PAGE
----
A good pool swimmer is not always fast in open water. Here are some important differences you have to pay attention to when swimming in the wild?
Daniela has trained hard. She even swam in a wetsuit in the indoor pool one or two times to get used to the special water situation. She feels good, is well prepared. The only thing is that she was hardly in the lake. The water temperatures were too cold to train. Now she is standing there in the ankle-deep water with her goggles on. Only a few seconds to the start, 1.5 kilometres lie ahead of her. It is windy. The waves ripple against the light. Then it starts: With the starting signal, the shore near the start turns into a foaming wave pool within seconds, Daniela in the middle of it. Her goggles slip, she swallows water, pushing and shoving brings her into breathlessness and panic. At some point she is spat to the edge by the masses, tries to calm down, moves her goggles to the right position and swims slowly behind the field in a breaststroke of frustration.
The scene just described is not an unrealistic horror scenario, but a quite possible occurrence at a triathlon. A triathlon start in the crowd, in a group of nervous athletes, can only be planned to a limited extent. Almost anything can happen if you leave it to chance. In open water, it is not always the best who are fastest, but the smartest and those with a lot of practice.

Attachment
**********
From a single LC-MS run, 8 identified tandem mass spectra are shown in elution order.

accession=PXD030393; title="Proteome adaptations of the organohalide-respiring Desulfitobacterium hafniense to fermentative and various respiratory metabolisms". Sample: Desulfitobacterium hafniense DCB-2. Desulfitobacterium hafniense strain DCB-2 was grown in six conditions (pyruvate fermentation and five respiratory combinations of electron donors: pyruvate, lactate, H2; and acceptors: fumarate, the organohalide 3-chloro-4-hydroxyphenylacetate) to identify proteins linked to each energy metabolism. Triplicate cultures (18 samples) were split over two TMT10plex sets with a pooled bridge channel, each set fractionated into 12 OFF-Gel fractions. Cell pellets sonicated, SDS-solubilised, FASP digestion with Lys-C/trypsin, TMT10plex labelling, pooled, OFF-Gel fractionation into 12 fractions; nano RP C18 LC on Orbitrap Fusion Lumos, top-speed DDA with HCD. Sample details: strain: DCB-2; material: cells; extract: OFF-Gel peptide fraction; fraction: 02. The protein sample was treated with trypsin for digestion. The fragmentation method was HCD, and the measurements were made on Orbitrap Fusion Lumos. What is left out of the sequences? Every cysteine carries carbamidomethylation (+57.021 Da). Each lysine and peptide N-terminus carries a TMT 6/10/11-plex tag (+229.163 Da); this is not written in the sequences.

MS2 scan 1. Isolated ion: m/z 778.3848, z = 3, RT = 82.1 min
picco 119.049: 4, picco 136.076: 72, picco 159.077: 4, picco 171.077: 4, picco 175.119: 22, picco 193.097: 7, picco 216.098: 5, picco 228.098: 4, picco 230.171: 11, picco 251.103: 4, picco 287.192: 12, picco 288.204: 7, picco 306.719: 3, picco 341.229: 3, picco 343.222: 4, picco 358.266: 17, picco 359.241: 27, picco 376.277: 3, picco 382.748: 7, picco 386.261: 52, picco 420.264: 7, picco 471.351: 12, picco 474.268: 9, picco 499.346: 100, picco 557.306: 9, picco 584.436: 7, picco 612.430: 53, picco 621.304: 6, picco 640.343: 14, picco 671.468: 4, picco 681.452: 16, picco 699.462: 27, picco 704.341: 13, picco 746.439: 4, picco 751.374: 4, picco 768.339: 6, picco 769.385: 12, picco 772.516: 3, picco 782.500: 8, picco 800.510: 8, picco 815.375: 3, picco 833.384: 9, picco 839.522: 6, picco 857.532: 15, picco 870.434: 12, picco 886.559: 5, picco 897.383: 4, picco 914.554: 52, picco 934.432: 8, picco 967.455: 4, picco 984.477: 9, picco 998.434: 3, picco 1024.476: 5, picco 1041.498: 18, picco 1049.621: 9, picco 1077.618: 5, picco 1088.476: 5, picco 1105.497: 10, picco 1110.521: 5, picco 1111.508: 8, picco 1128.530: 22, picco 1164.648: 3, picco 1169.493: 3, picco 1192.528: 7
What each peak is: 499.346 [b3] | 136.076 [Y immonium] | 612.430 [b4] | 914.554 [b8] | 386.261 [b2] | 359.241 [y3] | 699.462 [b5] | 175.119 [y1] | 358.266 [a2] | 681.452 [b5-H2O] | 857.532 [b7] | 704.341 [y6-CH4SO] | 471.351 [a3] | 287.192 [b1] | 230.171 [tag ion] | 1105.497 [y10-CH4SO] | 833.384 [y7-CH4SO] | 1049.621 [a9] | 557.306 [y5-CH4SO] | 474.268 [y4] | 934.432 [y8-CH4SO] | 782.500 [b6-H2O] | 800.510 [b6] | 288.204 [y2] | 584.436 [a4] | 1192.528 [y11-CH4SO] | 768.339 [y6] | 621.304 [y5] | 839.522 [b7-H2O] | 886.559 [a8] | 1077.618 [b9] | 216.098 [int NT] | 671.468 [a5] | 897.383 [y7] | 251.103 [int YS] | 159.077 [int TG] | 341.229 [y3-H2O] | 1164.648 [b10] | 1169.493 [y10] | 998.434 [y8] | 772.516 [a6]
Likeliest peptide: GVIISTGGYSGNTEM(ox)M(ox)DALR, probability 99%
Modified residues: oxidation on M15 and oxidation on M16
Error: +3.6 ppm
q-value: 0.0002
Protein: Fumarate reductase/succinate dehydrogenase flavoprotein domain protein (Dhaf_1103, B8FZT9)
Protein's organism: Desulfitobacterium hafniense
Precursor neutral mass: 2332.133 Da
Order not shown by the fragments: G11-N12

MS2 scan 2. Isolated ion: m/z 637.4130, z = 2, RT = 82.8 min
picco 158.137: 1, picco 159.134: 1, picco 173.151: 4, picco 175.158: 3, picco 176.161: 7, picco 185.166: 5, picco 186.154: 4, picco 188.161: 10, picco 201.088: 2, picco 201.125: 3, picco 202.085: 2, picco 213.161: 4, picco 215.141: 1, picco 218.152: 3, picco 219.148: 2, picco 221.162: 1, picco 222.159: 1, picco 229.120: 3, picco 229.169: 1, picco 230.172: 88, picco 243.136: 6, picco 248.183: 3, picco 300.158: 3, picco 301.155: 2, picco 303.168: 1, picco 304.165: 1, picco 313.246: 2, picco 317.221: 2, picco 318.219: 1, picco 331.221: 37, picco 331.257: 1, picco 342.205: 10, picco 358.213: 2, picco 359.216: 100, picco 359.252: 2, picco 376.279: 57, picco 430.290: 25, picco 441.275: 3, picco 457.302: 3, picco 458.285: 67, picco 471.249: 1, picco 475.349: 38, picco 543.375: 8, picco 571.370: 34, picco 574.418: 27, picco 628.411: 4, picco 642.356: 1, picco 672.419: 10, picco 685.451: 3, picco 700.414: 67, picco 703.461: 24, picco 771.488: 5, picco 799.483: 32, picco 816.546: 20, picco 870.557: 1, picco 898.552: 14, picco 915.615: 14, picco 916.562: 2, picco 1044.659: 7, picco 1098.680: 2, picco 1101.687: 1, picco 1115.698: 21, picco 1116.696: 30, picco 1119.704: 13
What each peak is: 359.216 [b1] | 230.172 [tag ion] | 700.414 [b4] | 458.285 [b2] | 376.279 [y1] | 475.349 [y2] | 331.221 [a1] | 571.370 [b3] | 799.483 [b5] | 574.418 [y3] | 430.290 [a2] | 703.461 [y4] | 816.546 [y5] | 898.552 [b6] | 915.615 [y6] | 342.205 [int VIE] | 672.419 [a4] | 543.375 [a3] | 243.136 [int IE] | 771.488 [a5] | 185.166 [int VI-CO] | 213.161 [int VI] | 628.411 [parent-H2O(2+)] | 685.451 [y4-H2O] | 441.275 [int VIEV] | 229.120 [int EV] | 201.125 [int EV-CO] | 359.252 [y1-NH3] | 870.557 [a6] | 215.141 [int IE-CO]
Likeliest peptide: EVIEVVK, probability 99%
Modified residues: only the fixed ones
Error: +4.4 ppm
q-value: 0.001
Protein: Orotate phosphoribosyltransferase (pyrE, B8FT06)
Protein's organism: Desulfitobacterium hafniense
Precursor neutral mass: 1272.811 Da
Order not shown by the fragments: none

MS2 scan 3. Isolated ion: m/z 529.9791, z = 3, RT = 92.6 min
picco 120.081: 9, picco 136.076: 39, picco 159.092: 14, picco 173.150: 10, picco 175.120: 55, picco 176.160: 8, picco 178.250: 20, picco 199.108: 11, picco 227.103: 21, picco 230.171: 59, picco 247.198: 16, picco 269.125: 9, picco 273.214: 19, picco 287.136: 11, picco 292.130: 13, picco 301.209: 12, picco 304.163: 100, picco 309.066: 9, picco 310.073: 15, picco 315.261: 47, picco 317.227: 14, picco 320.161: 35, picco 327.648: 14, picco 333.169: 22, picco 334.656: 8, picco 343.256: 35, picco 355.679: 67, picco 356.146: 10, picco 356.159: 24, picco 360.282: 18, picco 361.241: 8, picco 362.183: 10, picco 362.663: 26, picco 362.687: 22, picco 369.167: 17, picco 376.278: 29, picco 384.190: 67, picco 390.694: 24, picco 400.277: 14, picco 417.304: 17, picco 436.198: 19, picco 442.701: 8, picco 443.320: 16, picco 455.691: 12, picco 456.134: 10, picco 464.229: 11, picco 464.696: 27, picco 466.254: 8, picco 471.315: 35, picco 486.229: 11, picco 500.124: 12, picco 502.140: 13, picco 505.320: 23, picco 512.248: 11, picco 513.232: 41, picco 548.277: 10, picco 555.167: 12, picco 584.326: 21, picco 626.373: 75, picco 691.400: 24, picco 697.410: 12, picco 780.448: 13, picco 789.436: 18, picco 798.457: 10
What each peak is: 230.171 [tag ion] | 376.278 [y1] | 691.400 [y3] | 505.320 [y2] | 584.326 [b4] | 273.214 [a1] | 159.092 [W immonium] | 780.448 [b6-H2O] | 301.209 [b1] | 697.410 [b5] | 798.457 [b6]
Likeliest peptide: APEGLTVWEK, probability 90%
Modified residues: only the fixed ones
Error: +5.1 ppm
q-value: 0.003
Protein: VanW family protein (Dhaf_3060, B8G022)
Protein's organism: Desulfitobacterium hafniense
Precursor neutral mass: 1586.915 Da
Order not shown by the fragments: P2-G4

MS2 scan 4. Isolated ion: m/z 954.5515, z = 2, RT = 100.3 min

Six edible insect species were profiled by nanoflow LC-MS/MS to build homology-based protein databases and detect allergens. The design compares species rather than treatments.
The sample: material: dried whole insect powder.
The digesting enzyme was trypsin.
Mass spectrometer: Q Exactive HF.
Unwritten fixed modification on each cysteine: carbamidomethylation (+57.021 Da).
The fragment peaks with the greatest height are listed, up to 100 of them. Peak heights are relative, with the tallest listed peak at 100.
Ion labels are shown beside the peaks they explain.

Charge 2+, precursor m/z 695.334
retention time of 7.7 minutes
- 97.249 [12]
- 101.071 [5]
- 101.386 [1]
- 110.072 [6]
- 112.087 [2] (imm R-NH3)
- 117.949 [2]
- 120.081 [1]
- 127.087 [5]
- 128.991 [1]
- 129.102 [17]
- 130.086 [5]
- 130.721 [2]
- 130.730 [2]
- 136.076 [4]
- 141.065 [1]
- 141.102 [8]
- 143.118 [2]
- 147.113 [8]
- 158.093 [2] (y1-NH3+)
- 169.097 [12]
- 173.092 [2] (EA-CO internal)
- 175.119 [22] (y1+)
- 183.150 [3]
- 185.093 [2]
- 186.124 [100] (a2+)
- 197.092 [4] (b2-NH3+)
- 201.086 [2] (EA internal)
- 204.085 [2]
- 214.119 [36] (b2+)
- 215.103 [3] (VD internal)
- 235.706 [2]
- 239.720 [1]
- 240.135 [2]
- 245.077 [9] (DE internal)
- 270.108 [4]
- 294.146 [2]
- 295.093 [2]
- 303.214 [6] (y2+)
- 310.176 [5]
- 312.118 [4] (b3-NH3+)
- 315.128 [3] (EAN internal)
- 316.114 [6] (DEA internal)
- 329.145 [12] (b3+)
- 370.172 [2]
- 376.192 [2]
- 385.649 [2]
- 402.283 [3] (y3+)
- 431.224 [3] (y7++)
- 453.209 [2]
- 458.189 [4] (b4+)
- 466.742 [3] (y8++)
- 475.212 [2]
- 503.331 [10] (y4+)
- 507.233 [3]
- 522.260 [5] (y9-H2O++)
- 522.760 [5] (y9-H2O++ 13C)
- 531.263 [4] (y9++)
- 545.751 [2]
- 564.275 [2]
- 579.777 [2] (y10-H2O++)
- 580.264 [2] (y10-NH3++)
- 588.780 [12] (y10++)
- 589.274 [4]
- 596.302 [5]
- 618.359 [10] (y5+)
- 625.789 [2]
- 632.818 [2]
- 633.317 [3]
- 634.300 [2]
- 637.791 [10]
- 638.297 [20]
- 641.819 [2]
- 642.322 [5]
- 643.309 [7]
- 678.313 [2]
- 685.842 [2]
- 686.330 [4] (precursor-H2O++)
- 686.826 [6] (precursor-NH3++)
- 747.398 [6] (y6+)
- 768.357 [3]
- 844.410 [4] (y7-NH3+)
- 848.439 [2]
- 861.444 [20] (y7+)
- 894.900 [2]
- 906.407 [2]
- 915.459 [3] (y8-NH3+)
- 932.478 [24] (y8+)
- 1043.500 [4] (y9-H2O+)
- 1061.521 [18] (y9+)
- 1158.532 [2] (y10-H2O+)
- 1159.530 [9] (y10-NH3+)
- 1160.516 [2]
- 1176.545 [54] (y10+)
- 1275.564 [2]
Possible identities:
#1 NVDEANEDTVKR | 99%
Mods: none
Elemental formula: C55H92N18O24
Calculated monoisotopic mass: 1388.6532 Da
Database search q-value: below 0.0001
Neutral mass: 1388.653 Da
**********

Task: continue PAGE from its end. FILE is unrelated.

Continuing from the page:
The following points can make swimming in the lake more difficult:
- Restless water surface: Swimming in the early morning with a glassy water surface can be a unique experience, but often the water surface at a competition is restless and in strong winds the waves and currents can lead to unpredictable situations.
- Orientation above water: Strong waves not only make swimming and breathing more difficult, but also orientation, because you often can hardly see over the waves.
- Underwater view: In open waters, visibility under water is severely limited. The bottom of the lake is usually not visible, no line on the bottom gives you direction, you swim in “empty” space.
- Debris/Competitors: Sea plants (river swimming), driftwood (after thunderstorms in mountain waters) or swimming in a group impair the swimming technique and above all the sensation (discomfort). The factors mentioned above cannot be trained either in the indoor pool or in theory. So the most important tip for every potential tria- or gigathlete who has to complete his swimming distance in a lake or river is clear:
Practice swimming in open water as often as possible!
Preferably short and frequent. In colder climates this is not always an easy task, because many lakes are not suitable for swimming before June. Nevertheless, it is better to jump into the lake or river for ten minutes as soon as possible and get used to the conditions, rather than just doing training kilometres in an indoor pool. To ensure safety and fun, you should:
- Swim outdoors regularly: A cool swim in the morning works wonders. It does not always have to be a long session. Rather, it is more a matter of getting used to swimming in the lake.